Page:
Credit the Dallas Morning News for its determination to get to the bottom of the scandal surrounding Rep. Eddie Bernice Johnson (D-TX) and the nepotism of her CBC scholarship awards. After they exposed the fact that Johnson had broken the rules set out by the Congressional Black Caucus that barred relatives from receiving scholarships, Johnson attempted to parry that charge by claiming she had nothing to do with selecting the recipients and had left that to aides. According to letters obtained by the Morning News, however, Johnson was not only involved in the decision to give the money to her family members, she also personally intervened to make sure they literally received it, instead of their schools:
Rep. Eddie Bernice Johnson apparently asked the Congressional Black Caucus Foundation to send scholarship checks directly to her two grandsons and two great-nephews, rather than to their colleges.
Johnson has insisted repeatedly that she left scholarship decisions to aides.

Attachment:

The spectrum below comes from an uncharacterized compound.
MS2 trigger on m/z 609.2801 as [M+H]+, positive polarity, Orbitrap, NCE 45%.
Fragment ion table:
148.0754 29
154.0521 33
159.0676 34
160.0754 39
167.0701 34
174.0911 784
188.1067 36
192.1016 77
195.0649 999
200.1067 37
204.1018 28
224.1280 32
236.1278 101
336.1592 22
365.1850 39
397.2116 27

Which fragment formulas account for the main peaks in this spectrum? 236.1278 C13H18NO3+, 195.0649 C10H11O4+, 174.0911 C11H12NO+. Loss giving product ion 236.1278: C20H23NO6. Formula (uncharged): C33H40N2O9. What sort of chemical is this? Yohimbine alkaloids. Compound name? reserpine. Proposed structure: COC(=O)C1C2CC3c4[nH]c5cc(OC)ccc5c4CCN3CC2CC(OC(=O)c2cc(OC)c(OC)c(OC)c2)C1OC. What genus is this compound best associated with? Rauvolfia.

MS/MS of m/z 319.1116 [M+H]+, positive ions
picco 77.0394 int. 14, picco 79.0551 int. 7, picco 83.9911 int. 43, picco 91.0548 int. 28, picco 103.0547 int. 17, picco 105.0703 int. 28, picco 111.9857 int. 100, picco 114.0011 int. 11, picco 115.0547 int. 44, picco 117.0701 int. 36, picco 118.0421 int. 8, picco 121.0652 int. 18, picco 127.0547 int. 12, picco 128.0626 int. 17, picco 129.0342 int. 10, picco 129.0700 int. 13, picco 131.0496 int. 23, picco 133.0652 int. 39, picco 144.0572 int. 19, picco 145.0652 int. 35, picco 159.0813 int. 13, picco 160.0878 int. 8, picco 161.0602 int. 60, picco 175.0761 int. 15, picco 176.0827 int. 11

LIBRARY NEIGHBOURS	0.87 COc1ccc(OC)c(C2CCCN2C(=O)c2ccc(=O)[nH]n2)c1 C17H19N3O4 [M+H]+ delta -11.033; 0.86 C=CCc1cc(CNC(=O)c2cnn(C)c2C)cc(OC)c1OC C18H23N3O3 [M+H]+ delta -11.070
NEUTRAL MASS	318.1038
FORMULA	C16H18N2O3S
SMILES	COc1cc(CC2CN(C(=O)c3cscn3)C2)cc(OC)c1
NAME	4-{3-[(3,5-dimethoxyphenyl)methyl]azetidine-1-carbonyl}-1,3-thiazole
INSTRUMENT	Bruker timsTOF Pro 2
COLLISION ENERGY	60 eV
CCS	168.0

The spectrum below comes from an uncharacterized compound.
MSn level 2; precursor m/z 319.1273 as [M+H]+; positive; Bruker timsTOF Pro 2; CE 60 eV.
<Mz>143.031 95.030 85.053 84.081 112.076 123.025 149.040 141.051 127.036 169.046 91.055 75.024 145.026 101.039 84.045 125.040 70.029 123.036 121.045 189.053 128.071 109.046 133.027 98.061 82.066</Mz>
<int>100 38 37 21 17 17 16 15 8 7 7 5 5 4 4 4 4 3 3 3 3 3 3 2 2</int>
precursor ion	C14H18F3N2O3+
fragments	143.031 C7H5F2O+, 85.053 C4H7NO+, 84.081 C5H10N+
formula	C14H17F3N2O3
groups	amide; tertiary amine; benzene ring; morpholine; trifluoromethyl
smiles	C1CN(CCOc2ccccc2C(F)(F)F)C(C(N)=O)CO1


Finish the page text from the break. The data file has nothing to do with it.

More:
But two letters she sent the foundation from 2006 undermine claims that she wasn’t involved in obtaining $31,000 for her relatives and two other ineligible recipients.
D’oh! Never leave a paper trail, Rep. Johnson. Enterprising reporters like Todd Gillman and Christy Hoppe will eventually come along to follow the money back to its source — or, in this case, her Republican challenger, Stephen Broden. Not only did Johnson sign the letters, she sent them from her Dallas office fax machine, and on House letterhead. That may be enough to get the House Ethics Committee interested in Johnson’s attempt to fund her grandchildren’s education through a charity dodge.
This also should shine a spotlight on the CBC, too. Didn’t anyone think it odd to get a request to redirect scholarship money from the school to the student? The checks had already been sent out to the college, Texas Christian University. Johnson’s letter noted that she had enclosed those originals and requested that they be rewritten to be paid to the students individually. Usually, although not always, charity scholarships get paid to the schools, which then apply them to the tuition and expenses of the individual students, rather than to the students themselves.
Johnson was a lot more involved in these decisions than she admitted. In fact, it appears that Johnson has been lying about this from the moment it got reported by the Morning News and picked up around the country. Her constituents deserve better.
Update: Johnson’s opponent is Stephen Broden, not Brody, as I initially wrote. I’ve fixed it above.